In most guides to top end cuisine in San Sebastian you’re faced with the decision of the “holy trinity” restaurants you’re going to visit. This includes Arzak, Mugaritz, and the ever-classic Akelarre. To me, this was an easy decision – do all three! In two days! Yikes!
Our adventure kicked off with Akelarre, which has been a staple of San Sebastian for over 30 years. Chef Pedro Subijana is revered in these parts and is considered one of the patron saints of the new Spanish cuisine. The restaurant also holds three Michelin stars and has been in and out of the top 100 in the world for a number of years. I was told by Chef Heinz Beck before I came that the three restaurants and experiences would be very different and this certainly held true.
Akelarre is located in the hills just outside of San Sebastian, about fifteen minutes in a cab. It’s a beautiful drive and you get to see some pretty views on the way. But nothing can prepare you for the view once you enter the showcase of a dining room. We were lucky enough to have the best seat in the house, up against the glass with a full view of the sunset (this was about 9pm in August). Just stunning.
In retrospect, this was definitely had the most formal feel to it of the three we visited here but we still enjoyed the unique experience. Your choice is one of three tasting menus, one of which contains their classics and the other two being new creations. The good thing is that each guest can choose from different menus so the Gourmet Female and I decided to split the decision and each try one of the new tasting menus. You can do a la carte here but seriously, why in the world would you?
We started with what we considered the most playful and “cool” dish of the trip. It was a zen garden of different playful items – an oyster leaf, a caramelised mussel, covered chickpeas, etc. The most clever aspect was the prawn “sand”. Delightlful!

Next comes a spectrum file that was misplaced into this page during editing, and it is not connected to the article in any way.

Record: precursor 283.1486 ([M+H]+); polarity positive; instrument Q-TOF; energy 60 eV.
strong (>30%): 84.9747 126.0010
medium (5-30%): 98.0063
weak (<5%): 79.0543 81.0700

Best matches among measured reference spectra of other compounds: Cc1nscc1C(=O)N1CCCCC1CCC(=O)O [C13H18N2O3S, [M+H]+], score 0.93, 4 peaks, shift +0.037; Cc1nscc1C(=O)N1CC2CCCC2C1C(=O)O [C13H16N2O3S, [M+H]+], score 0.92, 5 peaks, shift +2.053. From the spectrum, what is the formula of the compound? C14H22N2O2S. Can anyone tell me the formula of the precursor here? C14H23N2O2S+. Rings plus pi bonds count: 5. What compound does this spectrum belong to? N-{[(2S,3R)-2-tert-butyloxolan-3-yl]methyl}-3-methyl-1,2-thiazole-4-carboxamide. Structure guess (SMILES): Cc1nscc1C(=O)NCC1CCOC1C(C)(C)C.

I chose the Bekarki menu. The Gourmet Female started her dish with tableside roasted prawns.
My first main was, “Xangurro in Essence, its Coral Blini and ‘Gurullos’. This was essentially a large crab claw on a Blini with
Next up was, “Green Broth Infusion, Red Prawn and Smoked Monkfish”. As I mentioned with La Pergola, this is another dish that appears to be one that could be straightforward to recreate when viewed. But when tasted it’s a completely different matter. That green broth infusion is one of the most complex I’ve tasted yet it still allowed the prawn to stand out on its own.
This is where things started to go crazy for me. Firstly, I have had foie gras before but it has always been mixed with something else and delivered in small quantities. This was two whole pieces of foie with “Salt Flakes and Grain Pepper”. Now I guess they have to use the quotes when the words they use are not actually what’s used but it was a giveaway to me that something was up. Still, I was horrified when the waitress brought me two beautiful pieces of foie, only to drop two small bowls of “salt and pepper” on them. But I quickly realised that they were something altogether different. I couldn’t decide what the “salt” was made of but I’m pretty sure there was a cocoa element to the “pepper”. Black-out good.
As I have mentioned in other posts, salt cod (or bacalao) is a key part of Basque culinary culture. Akelarre didn’t drift too far away from those roots in, “Desalted” Cod Box with Shavings”.
I think the prettiest dish of the night was “Roasted Pigeon with a Touch of Mole and Cocoa”. Having gone through Mexico a number of times I can appreciate how mole and cocoa can work with poultry. But the presentation here is world class.
The “cool” factor for me on the night was, “Mile and Grape, Cheese and Wine in Parallel Evolution”. Effectively, this is a dish that combines grapes and cheese as they move through age and maturity. The cheeses get more rich and heavy while the grapes slowly become sultanas. Brilliant!
We finished up with, “Orange ‘Tocino de Cielo’ Sheet with Fruits Leaves”. In this creation the chef has created an edible and “scratchable” plate of orange with chocolate fruit leaves on top. A great combination of citrus and chocolate to finish the meal.
Not the greatest shot of us with chef Pedro Subijana but I think the light above his head is fitting! BTW, chef was kind enough to come in the next morning and sign his cook book for me so that I could take a copy home.
In the end, we loved our trip to Akelarre. The views were spectacular and the food was inspiring. This is a new Spanish food institution and chef if respected with reverence by all those who have come after. We did enjoy Mugaritz and Arzak more, but for different reasons. In the end, it was a meal we will cherish forever.